Recently we got a chance to interview Deepak Kaul, a talented aspiring writer. His book Corpokshetra: Mahabharata in the MBA Yug is a retelling of the Mahabharata (as the name suggests).
Deepak have seen the world of accountancy from very near and he might have witnessed many board meetings and tactics during his career. In his own words:
I am a chartered accountant by profession. I have over 20 years experience in international taxation. I took up writing as an avocation and now hope to flip it into something fruitful full time.
And all these experiences make him authentic when exploring the stuff on the canvas. The love for Cricket in India is very well known, author have researched about the sports of Golf for Corpokshetra: Mahabharata in the MBA Yug; showing his commitments for his work.
Here is our conversation with Deepak.
It’s a great feeling to be published. I have been very fortunate to have the acceptance and backing of BGB and Westland. BGB made the process of submission and selection of the manuscript very easy and transparent. I did not have to go through the struggle that most debut writers face of having their manuscript vetted and accepted by major publishing houses.
As mentioned above, I took up writing as a hobby since I have always been very fond of reading. Corpokshetra was my fourth book. It takes time to hone your skills as a writer. As with anything, practise makes perfect. I also strongly believe that writers should write to entertain themselves and hopefully readers will follow. Writing to popular trends to try and achieve success as a writer is not a good idea.
The response has been lukewarm. Hopefully with the publishing of Corpokshetra, the interest in my self published books might pick up. There is no comparison between self publishing and traditional publishing. The efforts put in by a publishing house to market a book will be noticed far more effectively by prospective readers. I also believe that the traditional publishing platform is the true litmus test of whether a book is suitable for publishing from several perspectives. Self publishing is a vanity option really, and that has resulted in a proliferation of ‘vanity publishing’ that has flooded the market with sub-standard books.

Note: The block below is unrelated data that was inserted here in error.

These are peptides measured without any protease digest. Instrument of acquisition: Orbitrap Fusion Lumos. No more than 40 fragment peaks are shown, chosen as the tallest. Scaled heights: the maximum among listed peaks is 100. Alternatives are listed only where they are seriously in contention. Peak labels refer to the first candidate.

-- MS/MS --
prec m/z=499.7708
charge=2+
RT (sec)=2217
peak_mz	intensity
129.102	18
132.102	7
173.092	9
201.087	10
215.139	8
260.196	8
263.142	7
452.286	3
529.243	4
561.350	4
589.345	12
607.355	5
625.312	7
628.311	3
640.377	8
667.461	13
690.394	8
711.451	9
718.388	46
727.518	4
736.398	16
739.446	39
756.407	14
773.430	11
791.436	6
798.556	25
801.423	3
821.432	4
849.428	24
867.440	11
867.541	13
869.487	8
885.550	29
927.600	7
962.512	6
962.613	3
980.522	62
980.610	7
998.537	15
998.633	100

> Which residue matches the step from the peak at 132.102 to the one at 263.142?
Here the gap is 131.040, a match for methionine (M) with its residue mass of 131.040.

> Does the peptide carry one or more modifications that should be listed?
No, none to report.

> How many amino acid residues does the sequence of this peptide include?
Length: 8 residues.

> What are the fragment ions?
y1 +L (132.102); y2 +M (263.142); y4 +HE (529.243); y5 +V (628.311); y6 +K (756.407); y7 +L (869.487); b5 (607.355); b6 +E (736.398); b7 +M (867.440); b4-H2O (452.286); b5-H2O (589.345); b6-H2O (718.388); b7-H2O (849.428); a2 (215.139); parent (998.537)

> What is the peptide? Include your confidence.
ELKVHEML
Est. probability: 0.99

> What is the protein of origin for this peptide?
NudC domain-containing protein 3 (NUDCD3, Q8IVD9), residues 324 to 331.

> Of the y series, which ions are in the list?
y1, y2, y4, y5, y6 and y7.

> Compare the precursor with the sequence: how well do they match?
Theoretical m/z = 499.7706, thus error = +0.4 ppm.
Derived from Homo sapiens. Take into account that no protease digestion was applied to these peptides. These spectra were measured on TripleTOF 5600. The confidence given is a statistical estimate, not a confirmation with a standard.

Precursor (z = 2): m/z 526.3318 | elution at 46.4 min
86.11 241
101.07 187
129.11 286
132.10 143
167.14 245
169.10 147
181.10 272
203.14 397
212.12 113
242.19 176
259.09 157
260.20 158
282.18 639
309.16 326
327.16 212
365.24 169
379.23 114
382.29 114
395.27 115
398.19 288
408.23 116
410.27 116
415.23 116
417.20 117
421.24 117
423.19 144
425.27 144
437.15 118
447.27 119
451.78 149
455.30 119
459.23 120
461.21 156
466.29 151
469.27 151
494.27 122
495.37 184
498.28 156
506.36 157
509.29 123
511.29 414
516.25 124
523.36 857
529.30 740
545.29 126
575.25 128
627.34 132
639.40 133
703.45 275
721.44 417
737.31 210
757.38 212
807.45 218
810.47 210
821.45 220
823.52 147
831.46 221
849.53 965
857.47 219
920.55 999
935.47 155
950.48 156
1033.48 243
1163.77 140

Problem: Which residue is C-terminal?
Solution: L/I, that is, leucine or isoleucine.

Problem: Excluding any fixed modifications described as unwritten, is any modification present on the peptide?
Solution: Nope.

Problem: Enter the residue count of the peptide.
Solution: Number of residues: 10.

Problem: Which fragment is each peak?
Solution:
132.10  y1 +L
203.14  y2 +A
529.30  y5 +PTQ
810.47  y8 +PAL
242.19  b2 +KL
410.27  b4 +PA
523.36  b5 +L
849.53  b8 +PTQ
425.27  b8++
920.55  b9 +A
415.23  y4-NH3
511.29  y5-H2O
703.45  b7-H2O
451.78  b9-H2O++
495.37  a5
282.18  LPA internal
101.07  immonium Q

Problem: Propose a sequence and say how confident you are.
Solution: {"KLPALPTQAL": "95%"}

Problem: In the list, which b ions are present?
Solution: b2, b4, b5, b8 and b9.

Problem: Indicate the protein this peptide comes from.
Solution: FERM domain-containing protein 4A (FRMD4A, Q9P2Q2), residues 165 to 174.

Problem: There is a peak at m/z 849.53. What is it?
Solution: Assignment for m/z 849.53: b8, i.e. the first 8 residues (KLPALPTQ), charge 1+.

Mr Tharoor’s fabulous book married the Independence struggle with the story of the Mahabharata. It brought the story forward from its traditional setting. That was my inspiration to bring the story further forward into the 21st century.
As mentioned in the Afterword to the book, I have also been deeply influenced by the way Mahabharata has been reconfigured in Karna’s Wife, The Palace of Illusions and The Winds of Hastinapur. Each of these books provide a very interesting perspective on the Mahabharata from the point of view of female characters. However, these books are still told in the Mahabharata’s traditional setting. I wanted to retell the story from a modern perspective.
The lessons from the Mahabharata are too numerous to list. What’s important is that every generation should heed these lessons which have remained relevant even to this day. The lessons summarised at the end of my book are in tune with the tongue and cheek nature of the book. However, these lessons have a deeper meaning.
Definitely, and the most important lesson would be is that greed is NOT good.
I am mostly a non-fiction reader which is paradoxical since I write fiction. I enjoy reading history and business related books. I also love travel writing.
I am reading Jonathan Strange & Mr Norrell by Susanna Clarke. I picked this book up because it is fantasy fiction, a genre I enjoy very much if written well.
TOO numerous to list!
Again TOO numerous to list!
Music, movies, travel, food.
In India, Goa. Aboard, California and South Africa.
I love rock. Currently my favourite band is Coldplay.
Thank you very much for your encouragement! I am planning a fiction book around climate change.
No. Too much hard work and research required! Having said that, I am doing a lot of research into climate change for my next book. I might write a self help book later in life encompassing life lessons I have gathered from my experiences.
It is VERY important to stick to a schedule. Full time writing should be treated like a job. You have to write everyday, whether it is one para, one page or one chapter. Some days you will struggle, on other the words will flow.
I loved the challenge of adopting each relevant scene in the Mahabharata to modern times. Every adaptation was a challenge since I had to make sure it did not degenerate into a farce and retained the character of a witty satire.
I’d love to see the book done in animation.
Writing is a deeply satisfying yet frustrating profession. You have to keep grinding the axe till your writing is sharp.
We hope that you have enjoyed the interview session, may be even more than us 🙂
Do you have any other questions for her? Which other authors you like us to interview for you? Do let us know your thoughts and remarks via comments below. Do not forget to share this article with your friends over various social networks via Twitter, Facebook, Google Plus and others. And yes, you may like to subscribe to our RSS feeds and follow us on various Social networks to get latest updates for the site to land right in your mail box.